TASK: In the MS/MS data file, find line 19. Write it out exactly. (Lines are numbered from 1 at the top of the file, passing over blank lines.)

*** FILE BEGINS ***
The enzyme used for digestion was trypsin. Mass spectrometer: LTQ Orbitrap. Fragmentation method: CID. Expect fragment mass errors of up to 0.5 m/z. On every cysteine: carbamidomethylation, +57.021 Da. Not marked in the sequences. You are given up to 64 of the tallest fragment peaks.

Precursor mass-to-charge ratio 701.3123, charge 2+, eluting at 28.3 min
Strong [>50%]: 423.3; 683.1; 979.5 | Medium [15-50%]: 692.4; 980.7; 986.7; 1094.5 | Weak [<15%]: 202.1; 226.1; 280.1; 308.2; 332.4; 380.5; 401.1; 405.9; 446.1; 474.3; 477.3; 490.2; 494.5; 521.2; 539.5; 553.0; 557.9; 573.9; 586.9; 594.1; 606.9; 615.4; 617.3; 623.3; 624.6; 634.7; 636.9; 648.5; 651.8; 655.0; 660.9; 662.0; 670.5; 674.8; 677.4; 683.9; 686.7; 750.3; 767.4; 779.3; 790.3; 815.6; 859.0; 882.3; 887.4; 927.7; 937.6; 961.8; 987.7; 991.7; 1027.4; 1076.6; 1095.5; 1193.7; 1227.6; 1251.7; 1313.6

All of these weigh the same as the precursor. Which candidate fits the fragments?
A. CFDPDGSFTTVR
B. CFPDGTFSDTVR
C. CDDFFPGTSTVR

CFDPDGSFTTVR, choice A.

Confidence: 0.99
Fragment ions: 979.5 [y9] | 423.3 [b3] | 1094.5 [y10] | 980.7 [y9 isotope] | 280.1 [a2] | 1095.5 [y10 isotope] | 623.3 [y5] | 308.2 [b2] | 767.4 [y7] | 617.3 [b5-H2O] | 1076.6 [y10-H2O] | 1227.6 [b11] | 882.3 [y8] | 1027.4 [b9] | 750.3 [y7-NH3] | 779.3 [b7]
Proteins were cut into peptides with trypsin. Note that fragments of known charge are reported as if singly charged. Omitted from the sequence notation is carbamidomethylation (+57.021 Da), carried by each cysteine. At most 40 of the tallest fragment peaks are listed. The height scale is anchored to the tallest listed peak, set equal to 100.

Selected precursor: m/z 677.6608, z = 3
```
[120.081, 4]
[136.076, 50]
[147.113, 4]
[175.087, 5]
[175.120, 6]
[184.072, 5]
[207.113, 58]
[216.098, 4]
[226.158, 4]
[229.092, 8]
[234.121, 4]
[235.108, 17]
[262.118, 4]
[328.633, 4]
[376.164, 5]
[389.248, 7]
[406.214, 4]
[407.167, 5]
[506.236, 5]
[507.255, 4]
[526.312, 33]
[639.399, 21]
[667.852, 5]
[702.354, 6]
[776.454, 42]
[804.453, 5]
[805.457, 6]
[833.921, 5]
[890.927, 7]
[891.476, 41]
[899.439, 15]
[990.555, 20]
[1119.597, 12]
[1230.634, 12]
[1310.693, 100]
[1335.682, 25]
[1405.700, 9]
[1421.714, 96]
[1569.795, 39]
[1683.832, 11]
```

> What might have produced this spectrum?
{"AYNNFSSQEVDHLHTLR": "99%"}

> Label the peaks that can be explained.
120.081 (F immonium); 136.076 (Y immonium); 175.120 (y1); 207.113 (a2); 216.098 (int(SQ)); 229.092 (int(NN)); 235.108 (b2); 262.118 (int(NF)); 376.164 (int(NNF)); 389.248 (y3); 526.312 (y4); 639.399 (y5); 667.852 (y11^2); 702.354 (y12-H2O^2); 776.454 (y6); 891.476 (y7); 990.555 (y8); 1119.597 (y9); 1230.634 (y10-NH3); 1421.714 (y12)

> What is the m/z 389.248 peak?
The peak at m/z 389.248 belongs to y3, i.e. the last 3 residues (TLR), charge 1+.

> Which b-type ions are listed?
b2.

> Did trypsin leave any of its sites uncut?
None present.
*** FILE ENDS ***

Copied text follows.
[184.072, 5]